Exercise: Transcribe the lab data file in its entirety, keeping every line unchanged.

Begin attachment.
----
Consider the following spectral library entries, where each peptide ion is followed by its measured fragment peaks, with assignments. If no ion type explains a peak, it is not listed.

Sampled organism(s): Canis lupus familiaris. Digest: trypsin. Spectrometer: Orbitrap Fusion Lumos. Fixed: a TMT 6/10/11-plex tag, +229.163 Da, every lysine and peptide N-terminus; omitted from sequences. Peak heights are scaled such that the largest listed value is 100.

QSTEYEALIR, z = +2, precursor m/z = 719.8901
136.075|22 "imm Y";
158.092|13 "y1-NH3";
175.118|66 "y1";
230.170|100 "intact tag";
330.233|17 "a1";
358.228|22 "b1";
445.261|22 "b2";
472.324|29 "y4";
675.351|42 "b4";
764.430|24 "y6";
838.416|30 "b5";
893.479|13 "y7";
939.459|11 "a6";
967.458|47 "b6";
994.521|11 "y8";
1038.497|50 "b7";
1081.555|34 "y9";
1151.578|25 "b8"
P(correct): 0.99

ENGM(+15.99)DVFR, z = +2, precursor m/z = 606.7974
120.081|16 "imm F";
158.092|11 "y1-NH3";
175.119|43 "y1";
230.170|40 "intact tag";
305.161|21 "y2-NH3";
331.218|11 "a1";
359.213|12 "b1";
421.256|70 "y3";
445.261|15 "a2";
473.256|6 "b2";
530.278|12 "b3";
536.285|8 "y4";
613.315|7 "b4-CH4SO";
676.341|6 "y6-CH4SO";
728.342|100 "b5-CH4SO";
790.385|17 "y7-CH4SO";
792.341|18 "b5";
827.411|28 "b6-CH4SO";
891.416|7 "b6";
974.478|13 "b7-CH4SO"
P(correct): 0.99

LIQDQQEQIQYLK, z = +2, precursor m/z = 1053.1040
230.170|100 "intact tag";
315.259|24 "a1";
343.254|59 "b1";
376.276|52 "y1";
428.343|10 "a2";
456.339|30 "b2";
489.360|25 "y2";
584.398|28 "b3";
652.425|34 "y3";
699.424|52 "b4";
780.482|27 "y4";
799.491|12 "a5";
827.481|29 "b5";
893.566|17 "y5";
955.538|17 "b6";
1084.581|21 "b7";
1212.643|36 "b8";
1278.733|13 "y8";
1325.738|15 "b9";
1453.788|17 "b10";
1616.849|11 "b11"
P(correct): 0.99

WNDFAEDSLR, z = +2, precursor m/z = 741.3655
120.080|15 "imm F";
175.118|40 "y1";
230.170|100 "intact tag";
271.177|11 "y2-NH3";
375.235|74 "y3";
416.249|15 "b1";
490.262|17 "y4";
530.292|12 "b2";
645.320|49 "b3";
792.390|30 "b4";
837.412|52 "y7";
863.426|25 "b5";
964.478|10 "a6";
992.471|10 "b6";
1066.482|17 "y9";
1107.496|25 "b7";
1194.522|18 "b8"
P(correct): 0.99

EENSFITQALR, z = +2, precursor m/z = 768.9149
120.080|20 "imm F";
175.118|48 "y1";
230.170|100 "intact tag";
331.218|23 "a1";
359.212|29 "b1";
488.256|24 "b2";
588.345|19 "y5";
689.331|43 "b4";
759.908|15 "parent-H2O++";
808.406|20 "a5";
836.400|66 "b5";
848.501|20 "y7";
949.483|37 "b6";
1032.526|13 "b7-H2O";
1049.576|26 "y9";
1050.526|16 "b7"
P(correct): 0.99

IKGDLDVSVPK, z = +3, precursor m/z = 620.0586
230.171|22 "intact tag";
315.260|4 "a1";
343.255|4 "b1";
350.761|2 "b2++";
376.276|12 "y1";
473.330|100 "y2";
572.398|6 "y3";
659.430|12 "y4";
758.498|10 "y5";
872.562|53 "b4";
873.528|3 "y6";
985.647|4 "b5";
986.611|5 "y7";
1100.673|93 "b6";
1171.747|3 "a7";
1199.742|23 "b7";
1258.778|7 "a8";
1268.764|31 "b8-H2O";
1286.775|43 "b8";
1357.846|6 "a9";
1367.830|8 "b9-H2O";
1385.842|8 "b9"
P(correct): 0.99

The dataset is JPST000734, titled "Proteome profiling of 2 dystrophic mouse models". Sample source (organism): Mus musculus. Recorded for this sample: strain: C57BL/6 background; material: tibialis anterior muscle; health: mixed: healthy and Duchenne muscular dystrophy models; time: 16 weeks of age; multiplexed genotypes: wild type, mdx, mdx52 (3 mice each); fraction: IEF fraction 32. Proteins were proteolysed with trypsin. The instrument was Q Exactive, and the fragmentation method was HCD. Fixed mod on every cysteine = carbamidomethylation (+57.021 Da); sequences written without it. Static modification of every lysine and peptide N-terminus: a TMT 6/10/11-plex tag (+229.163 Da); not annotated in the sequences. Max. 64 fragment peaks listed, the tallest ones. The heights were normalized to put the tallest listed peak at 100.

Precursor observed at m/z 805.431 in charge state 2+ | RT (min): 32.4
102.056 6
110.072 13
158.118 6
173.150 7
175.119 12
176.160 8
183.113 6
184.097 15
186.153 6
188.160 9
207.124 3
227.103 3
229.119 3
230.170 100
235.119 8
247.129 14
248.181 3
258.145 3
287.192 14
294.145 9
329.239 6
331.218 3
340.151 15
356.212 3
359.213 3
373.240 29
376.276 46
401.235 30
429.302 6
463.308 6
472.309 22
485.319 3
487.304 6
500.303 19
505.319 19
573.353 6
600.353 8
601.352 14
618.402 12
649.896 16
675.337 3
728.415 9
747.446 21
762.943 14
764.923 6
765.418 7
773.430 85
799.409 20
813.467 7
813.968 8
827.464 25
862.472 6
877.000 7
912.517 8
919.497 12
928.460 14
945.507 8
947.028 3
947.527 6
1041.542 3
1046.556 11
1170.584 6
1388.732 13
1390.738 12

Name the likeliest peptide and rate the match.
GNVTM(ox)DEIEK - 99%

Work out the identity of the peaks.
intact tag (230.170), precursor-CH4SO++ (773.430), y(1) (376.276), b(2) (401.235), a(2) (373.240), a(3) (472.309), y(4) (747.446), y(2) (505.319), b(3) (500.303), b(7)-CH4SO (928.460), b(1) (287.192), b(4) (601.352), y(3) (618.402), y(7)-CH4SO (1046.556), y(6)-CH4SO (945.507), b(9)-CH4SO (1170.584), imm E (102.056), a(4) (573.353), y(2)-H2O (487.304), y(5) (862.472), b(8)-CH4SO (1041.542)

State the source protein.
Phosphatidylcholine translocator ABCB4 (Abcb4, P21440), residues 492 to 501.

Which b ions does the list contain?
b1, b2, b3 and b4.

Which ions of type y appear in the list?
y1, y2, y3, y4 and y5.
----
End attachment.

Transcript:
Consider the following spectral library entries, where each peptide ion is followed by its measured fragment peaks, with assignments. If no ion type explains a peak, it is not listed.

Sampled organism(s): Canis lupus familiaris. Digest: trypsin. Spectrometer: Orbitrap Fusion Lumos. Fixed: a TMT 6/10/11-plex tag, +229.163 Da, every lysine and peptide N-terminus; omitted from sequences. Peak heights are scaled such that the largest listed value is 100.

QSTEYEALIR, z = +2, precursor m/z = 719.8901
136.075|22 "imm Y";
158.092|13 "y1-NH3";
175.118|66 "y1";
230.170|100 "intact tag";
330.233|17 "a1";
358.228|22 "b1";
445.261|22 "b2";
472.324|29 "y4";
675.351|42 "b4";
764.430|24 "y6";
838.416|30 "b5";
893.479|13 "y7";
939.459|11 "a6";
967.458|47 "b6";
994.521|11 "y8";
1038.497|50 "b7";
1081.555|34 "y9";
1151.578|25 "b8"
P(correct): 0.99

ENGM(+15.99)DVFR, z = +2, precursor m/z = 606.7974
120.081|16 "imm F";
158.092|11 "y1-NH3";
175.119|43 "y1";
230.170|40 "intact tag";
305.161|21 "y2-NH3";
331.218|11 "a1";
359.213|12 "b1";
421.256|70 "y3";
445.261|15 "a2";
473.256|6 "b2";
530.278|12 "b3";
536.285|8 "y4";
613.315|7 "b4-CH4SO";
676.341|6 "y6-CH4SO";
728.342|100 "b5-CH4SO";
790.385|17 "y7-CH4SO";
792.341|18 "b5";
827.411|28 "b6-CH4SO";
891.416|7 "b6";
974.478|13 "b7-CH4SO"
P(correct): 0.99

LIQDQQEQIQYLK, z = +2, precursor m/z = 1053.1040
230.170|100 "intact tag";
315.259|24 "a1";
343.254|59 "b1";
376.276|52 "y1";
428.343|10 "a2";
456.339|30 "b2";
489.360|25 "y2";
584.398|28 "b3";
652.425|34 "y3";
699.424|52 "b4";
780.482|27 "y4";
799.491|12 "a5";
827.481|29 "b5";
893.566|17 "y5";
955.538|17 "b6";
1084.581|21 "b7";
1212.643|36 "b8";
1278.733|13 "y8";
1325.738|15 "b9";
1453.788|17 "b10";
1616.849|11 "b11"
P(correct): 0.99

WNDFAEDSLR, z = +2, precursor m/z = 741.3655
120.080|15 "imm F";
175.118|40 "y1";
230.170|100 "intact tag";
271.177|11 "y2-NH3";
375.235|74 "y3";
416.249|15 "b1";
490.262|17 "y4";
530.292|12 "b2";
645.320|49 "b3";
792.390|30 "b4";
837.412|52 "y7";
863.426|25 "b5";
964.478|10 "a6";
992.471|10 "b6";
1066.482|17 "y9";
1107.496|25 "b7";
1194.522|18 "b8"
P(correct): 0.99

EENSFITQALR, z = +2, precursor m/z = 768.9149
120.080|20 "imm F";
175.118|48 "y1";
230.170|100 "intact tag";
331.218|23 "a1";
359.212|29 "b1";
488.256|24 "b2";
588.345|19 "y5";
689.331|43 "b4";
759.908|15 "parent-H2O++";
808.406|20 "a5";
836.400|66 "b5";
848.501|20 "y7";
949.483|37 "b6";
1032.526|13 "b7-H2O";
1049.576|26 "y9";
1050.526|16 "b7"
P(correct): 0.99

IKGDLDVSVPK, z = +3, precursor m/z = 620.0586
230.171|22 "intact tag";
315.260|4 "a1";
343.255|4 "b1";
350.761|2 "b2++";
376.276|12 "y1";
473.330|100 "y2";
572.398|6 "y3";
659.430|12 "y4";
758.498|10 "y5";
872.562|53 "b4";
873.528|3 "y6";
985.647|4 "b5";
986.611|5 "y7";
1100.673|93 "b6";
1171.747|3 "a7";
1199.742|23 "b7";
1258.778|7 "a8";
1268.764|31 "b8-H2O";
1286.775|43 "b8";
1357.846|6 "a9";
1367.830|8 "b9-H2O";
1385.842|8 "b9"
P(correct): 0.99

The dataset is JPST000734, titled "Proteome profiling of 2 dystrophic mouse models". Sample source (organism): Mus musculus. Recorded for this sample: strain: C57BL/6 background; material: tibialis anterior muscle; health: mixed: healthy and Duchenne muscular dystrophy models; time: 16 weeks of age; multiplexed genotypes: wild type, mdx, mdx52 (3 mice each); fraction: IEF fraction 32. Proteins were proteolysed with trypsin. The instrument was Q Exactive, and the fragmentation method was HCD. Fixed mod on every cysteine = carbamidomethylation (+57.021 Da); sequences written without it. Static modification of every lysine and peptide N-terminus: a TMT 6/10/11-plex tag (+229.163 Da); not annotated in the sequences. Max. 64 fragment peaks listed, the tallest ones. The heights were normalized to put the tallest listed peak at 100.

Precursor observed at m/z 805.431 in charge state 2+ | RT (min): 32.4
102.056 6
110.072 13
158.118 6
173.150 7
175.119 12
176.160 8
183.113 6
184.097 15
186.153 6
188.160 9
207.124 3
227.103 3
229.119 3
230.170 100
235.119 8
247.129 14
248.181 3
258.145 3
287.192 14
294.145 9
329.239 6
331.218 3
340.151 15
356.212 3
359.213 3
373.240 29
376.276 46
401.235 30
429.302 6
463.308 6
472.309 22
485.319 3
487.304 6
500.303 19
505.319 19
573.353 6
600.353 8
601.352 14
618.402 12
649.896 16
675.337 3
728.415 9
747.446 21
762.943 14
764.923 6
765.418 7
773.430 85
799.409 20
813.467 7
813.968 8
827.464 25
862.472 6
877.000 7
912.517 8
919.497 12
928.460 14
945.507 8
947.028 3
947.527 6
1041.542 3
1046.556 11
1170.584 6
1388.732 13
1390.738 12

Name the likeliest peptide and rate the match.
GNVTM(ox)DEIEK - 99%

Work out the identity of the peaks.
intact tag (230.170), precursor-CH4SO++ (773.430), y(1) (376.276), b(2) (401.235), a(2) (373.240), a(3) (472.309), y(4) (747.446), y(2) (505.319), b(3) (500.303), b(7)-CH4SO (928.460), b(1) (287.192), b(4) (601.352), y(3) (618.402), y(7)-CH4SO (1046.556), y(6)-CH4SO (945.507), b(9)-CH4SO (1170.584), imm E (102.056), a(4) (573.353), y(2)-H2O (487.304), y(5) (862.472), b(8)-CH4SO (1041.542)

State the source protein.
Phosphatidylcholine translocator ABCB4 (Abcb4, P21440), residues 492 to 501.

Which b ions does the list contain?
b1, b2, b3 and b4.

Which ions of type y appear in the list?
y1, y2, y3, y4 and y5.